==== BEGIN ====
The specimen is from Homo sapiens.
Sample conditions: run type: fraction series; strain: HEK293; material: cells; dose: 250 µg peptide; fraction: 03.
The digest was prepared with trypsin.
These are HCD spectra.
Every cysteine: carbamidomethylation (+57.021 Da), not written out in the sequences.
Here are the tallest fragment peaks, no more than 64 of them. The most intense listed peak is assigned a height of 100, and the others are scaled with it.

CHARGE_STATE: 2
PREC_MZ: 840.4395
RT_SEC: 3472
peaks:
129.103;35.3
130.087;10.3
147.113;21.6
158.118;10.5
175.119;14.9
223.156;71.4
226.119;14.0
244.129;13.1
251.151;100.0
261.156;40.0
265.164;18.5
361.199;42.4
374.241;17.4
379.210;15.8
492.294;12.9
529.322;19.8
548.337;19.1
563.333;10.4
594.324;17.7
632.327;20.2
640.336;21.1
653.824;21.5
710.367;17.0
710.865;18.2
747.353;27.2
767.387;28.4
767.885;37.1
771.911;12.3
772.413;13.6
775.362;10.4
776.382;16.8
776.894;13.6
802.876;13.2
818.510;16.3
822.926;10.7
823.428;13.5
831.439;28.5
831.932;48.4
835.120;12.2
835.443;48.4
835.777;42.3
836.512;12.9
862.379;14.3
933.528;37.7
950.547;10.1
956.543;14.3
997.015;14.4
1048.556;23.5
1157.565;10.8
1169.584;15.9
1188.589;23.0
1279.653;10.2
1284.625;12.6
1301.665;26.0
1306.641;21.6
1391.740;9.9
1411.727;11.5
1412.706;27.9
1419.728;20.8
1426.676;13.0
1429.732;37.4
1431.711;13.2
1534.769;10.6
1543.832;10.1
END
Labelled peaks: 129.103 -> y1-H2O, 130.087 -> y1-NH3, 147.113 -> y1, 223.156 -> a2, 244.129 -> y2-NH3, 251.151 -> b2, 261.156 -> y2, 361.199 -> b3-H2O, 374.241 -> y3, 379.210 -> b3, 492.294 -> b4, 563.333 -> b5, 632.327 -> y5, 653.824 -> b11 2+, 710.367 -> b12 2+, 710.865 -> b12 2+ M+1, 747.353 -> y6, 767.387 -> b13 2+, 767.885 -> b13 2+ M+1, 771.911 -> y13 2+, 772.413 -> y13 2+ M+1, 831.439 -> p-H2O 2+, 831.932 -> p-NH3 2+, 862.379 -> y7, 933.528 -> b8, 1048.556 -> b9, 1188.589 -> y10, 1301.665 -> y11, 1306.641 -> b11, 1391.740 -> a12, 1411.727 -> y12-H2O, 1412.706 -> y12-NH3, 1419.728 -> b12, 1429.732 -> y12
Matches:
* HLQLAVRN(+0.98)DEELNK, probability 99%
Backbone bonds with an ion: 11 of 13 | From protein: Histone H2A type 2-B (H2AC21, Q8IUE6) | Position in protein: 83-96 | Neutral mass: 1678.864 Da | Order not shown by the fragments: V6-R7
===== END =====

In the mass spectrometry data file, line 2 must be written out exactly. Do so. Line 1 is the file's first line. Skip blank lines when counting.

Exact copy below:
Sample conditions: run type: fraction series; strain: HEK293; material: cells; dose: 250 µg peptide; fraction: 03.